To advertise call +91 9871433826 or email: naren@oyetrade.com
To advertise call +91 9871433826 or email: naren@oyetrade.com

Moral reasons for managing health and safety at workplace

It is fair to say that when people go to work they do not expect to be injured or worse. Every employee expects that in return for the duties they perform they can expect to work in a safe environment and return to their families and friends at the end of their shift. It is also fair to say that whether or not you are a risk taker in life you should not be taking risks at work that jeopardize not only your own safety and health but also that of your colleagues.

It is for these reasons that management has a moral duty to their workforce and others who may use their premises or services (i.e. contractors, visitors, customers etc.) A Duty of Care exists between employer and employee (and those others affected by their actions).

What is Duty of Care?

Duty of care is the obligation to exercise a level of care towards an individual that is reasonable – in all circumstances – to avoid injury to that individual or his property. Duty of care is therefore based upon the relationship of the parties, the negligent act or omission and the reasonable foresee ability of loss to that individual.

A negligent act is an unintentional but careless act that results in loss. Only a negligent act will be regarded as having breached a duty of care. Liability for breach of a duty of care very much depends on the public policy at the time the case is heard.

Differences in the UK Jurisdictions

In Scotland this area of the law is called Delict while in England, Wales and Northern Ireland it is called the law of Tort.

Delict and tort differ from the law of contract. Contracts generally specify the duties on each of the parties and the remedy if these duties are breached. Upon entering into a contract, the parties obtain specific rights and certain duties. In delict or tort these duties exist through the nature of the parties’ relationship regardless of the contractual obligations.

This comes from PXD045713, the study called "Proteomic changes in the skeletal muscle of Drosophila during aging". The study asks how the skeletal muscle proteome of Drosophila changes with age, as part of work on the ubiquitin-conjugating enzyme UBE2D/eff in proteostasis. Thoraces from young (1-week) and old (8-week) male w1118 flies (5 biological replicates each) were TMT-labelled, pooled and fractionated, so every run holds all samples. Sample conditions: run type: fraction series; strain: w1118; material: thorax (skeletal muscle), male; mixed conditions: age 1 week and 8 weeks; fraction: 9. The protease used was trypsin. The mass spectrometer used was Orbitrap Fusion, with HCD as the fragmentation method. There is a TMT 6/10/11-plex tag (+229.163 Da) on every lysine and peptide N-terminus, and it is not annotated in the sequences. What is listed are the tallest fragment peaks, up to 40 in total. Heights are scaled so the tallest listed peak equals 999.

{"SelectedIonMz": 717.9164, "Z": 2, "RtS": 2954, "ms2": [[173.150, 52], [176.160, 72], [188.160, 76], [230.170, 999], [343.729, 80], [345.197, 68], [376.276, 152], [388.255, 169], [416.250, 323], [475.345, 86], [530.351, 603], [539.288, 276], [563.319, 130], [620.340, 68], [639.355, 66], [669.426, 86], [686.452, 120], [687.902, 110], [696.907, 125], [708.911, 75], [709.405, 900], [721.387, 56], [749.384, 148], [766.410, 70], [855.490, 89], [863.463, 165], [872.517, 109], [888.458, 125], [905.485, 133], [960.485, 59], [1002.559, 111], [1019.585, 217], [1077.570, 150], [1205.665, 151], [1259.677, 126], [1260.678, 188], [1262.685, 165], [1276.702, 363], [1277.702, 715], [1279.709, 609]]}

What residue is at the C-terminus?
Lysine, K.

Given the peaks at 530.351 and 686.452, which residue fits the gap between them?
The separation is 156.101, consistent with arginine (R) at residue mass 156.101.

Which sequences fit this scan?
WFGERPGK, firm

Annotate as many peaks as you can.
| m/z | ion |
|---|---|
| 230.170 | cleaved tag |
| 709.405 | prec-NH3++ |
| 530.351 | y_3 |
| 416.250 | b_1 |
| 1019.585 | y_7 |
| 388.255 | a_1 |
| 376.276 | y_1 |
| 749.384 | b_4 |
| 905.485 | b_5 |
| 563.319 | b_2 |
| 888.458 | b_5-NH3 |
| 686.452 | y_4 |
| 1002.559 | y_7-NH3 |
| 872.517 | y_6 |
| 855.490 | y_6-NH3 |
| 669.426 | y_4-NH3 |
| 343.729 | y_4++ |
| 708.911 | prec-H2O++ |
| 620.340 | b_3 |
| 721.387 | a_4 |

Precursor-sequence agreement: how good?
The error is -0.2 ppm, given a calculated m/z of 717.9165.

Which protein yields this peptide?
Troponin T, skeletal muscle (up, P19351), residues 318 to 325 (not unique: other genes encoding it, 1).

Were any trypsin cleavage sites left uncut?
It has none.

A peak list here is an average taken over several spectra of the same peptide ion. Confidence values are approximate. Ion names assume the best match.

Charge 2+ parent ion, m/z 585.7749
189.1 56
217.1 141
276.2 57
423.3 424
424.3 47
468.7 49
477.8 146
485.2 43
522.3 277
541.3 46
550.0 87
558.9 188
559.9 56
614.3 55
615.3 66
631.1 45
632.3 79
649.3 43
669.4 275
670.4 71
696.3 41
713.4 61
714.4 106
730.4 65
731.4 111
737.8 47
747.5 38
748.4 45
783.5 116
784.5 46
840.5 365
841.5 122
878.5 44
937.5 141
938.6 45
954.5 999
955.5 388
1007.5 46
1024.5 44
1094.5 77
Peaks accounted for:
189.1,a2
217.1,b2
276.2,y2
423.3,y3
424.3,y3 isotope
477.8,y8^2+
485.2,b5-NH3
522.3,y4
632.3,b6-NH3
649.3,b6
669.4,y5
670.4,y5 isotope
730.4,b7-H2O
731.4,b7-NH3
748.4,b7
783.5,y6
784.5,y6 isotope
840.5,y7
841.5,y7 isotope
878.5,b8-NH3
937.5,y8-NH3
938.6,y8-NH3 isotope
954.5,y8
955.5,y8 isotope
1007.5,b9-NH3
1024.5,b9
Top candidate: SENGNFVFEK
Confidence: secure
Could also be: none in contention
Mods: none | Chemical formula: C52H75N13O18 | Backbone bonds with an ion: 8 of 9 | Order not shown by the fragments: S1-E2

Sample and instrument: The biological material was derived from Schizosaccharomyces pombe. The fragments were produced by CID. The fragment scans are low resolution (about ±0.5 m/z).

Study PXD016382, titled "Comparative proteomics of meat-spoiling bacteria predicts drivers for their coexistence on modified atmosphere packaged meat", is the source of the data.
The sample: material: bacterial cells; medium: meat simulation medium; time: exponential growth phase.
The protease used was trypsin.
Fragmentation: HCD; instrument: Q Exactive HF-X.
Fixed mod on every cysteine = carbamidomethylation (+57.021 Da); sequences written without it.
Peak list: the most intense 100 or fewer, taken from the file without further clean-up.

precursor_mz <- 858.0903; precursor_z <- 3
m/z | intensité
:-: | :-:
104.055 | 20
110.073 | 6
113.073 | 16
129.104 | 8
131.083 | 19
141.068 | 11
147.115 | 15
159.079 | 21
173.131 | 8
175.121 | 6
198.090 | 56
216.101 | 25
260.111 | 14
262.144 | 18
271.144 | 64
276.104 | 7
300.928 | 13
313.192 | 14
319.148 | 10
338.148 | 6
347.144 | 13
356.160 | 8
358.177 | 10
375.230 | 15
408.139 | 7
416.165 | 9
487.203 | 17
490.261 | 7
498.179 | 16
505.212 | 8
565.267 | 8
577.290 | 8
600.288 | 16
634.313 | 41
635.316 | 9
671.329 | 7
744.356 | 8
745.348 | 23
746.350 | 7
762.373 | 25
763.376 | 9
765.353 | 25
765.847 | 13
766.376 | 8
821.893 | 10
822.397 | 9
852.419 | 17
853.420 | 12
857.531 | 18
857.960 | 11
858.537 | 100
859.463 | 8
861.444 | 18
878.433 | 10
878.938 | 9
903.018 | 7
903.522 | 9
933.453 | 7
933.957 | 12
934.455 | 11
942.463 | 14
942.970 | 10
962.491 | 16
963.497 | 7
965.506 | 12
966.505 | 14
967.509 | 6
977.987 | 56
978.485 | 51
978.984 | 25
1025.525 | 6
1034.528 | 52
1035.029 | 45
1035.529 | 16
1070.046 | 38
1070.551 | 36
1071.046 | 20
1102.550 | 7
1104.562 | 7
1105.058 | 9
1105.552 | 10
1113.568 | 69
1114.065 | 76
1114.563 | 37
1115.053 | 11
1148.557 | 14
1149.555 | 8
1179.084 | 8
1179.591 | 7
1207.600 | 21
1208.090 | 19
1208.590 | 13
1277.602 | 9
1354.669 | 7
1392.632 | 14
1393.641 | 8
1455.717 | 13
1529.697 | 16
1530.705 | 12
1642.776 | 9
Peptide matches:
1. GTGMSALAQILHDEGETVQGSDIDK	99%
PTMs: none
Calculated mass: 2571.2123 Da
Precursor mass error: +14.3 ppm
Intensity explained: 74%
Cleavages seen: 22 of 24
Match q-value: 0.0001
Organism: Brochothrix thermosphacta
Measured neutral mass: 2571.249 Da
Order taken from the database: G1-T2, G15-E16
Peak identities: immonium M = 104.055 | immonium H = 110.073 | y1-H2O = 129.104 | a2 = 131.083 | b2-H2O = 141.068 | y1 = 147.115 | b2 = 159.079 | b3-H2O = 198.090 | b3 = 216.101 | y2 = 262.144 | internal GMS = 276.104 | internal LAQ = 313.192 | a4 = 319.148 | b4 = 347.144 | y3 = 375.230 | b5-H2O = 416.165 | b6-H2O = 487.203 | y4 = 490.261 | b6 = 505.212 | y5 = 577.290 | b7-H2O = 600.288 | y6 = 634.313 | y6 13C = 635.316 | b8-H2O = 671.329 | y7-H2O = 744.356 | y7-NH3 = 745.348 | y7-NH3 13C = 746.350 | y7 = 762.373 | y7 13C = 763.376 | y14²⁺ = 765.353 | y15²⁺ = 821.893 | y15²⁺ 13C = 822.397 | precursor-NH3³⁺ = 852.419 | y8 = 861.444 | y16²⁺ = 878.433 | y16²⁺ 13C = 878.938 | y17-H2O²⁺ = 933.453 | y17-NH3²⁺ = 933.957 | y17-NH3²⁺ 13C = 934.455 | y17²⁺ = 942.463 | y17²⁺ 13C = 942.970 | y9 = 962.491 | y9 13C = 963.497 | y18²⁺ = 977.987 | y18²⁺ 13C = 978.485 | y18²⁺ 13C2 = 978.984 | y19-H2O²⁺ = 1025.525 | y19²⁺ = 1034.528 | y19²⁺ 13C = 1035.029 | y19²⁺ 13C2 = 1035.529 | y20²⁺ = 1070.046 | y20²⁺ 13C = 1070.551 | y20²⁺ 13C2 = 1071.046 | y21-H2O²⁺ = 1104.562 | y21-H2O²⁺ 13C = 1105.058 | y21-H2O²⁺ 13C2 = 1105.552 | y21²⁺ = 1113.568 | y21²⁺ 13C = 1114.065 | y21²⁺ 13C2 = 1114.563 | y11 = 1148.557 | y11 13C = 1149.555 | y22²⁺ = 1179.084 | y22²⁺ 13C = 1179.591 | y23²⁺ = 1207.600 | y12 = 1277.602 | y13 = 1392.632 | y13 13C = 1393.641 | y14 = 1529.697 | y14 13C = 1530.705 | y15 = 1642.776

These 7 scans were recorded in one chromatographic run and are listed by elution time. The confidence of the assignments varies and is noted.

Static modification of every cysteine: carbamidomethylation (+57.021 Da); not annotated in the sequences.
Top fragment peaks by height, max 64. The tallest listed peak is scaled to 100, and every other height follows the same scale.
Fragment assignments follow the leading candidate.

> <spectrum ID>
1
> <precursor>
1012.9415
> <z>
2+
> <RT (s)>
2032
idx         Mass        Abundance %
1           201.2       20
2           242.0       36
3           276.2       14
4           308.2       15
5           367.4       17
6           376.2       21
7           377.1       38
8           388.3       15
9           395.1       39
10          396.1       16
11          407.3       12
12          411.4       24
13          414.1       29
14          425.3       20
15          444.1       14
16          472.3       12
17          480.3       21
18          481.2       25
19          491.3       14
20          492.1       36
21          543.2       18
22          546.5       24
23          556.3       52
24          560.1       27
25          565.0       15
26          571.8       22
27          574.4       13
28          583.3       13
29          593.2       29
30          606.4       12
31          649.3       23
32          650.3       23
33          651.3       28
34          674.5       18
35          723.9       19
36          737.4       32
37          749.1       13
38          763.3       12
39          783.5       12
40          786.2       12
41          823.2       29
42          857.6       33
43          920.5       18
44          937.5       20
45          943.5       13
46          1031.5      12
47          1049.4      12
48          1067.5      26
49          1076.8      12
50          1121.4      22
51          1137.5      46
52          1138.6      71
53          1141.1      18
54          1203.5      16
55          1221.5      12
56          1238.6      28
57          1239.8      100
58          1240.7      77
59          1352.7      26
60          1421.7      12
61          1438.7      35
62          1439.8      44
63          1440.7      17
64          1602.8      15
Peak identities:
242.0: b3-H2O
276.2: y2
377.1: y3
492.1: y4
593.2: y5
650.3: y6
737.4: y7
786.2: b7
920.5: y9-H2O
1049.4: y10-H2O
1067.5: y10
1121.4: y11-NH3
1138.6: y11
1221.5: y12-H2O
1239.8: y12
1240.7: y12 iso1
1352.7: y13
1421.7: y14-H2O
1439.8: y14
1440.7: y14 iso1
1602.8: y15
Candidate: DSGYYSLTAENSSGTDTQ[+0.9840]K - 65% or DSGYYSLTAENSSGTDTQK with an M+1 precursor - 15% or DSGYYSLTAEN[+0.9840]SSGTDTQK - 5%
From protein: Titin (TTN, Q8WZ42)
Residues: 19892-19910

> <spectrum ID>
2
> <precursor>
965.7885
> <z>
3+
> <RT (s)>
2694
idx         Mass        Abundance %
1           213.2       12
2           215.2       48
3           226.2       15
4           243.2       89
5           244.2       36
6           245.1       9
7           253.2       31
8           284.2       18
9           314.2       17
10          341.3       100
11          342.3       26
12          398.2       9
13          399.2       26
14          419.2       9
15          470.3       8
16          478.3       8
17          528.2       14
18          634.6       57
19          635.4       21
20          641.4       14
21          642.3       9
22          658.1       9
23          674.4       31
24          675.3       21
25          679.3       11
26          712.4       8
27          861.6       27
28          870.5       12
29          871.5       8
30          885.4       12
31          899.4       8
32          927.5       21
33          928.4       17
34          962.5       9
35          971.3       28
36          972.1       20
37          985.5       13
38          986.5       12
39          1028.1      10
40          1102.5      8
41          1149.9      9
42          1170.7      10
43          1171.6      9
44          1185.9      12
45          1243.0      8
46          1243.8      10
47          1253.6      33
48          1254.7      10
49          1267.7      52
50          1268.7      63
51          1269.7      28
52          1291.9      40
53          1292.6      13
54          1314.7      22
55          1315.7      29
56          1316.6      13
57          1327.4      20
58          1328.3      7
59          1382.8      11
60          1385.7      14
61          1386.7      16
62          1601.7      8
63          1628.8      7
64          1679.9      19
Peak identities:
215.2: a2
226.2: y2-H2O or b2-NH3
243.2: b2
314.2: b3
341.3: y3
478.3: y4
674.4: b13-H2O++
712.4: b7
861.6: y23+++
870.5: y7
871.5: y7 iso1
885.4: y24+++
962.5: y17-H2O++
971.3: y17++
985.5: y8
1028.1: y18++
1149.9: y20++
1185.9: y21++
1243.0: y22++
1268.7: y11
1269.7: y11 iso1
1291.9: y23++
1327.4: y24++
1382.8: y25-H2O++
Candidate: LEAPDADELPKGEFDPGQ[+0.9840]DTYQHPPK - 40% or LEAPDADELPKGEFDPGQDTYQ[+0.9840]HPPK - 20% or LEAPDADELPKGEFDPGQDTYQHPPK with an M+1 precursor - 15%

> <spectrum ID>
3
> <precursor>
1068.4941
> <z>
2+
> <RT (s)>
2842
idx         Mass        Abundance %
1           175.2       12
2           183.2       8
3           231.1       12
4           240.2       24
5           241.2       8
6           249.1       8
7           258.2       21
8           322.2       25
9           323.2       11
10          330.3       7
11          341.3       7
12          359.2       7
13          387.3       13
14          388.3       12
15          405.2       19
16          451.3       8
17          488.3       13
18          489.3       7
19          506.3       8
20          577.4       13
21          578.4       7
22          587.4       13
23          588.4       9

In both jurisdictions, delict and tort attempt to strike a balance between the individual’s wrongful conduct and compensating the victim for his loss.

Much of the law in this area has been developed by the Courts. However, there are now several statutory rules which apply in particular to employment, disability discrimination, health and safety, data protection and occupier’s liability to name but a few.

The development of the law surrounding duty of care has been similar in the different jurisdictions but there are a number of differences between them, for example, the law of defamation in Scotland in comparison to libel and slander in England, and the law of nuisance. However, many of the general principles and the law of negligence are now more or less the same.

Basic Principles

The authority for duty of care is the leading Scottish case of Donoghue v Stevenson 1932 SC (HL) 31. This is often referred to and remembered as ‘the one with the snail’. The principles laid down by the Court in this case still form the basis for establishing a duty of care under Scottish and English law.

An outline of the events surrounding this case is set out below:

By an action brought in the Court of Session the appellant, who was a shop assistant, sought to recover damages from the respondent – who was a manufacturer of aerated waters – for injuries she suffered as a result of consuming part of the contents of a bottle of ginger-beer which had been manufactured by the respondent, and which contained the decomposed remains of a snail.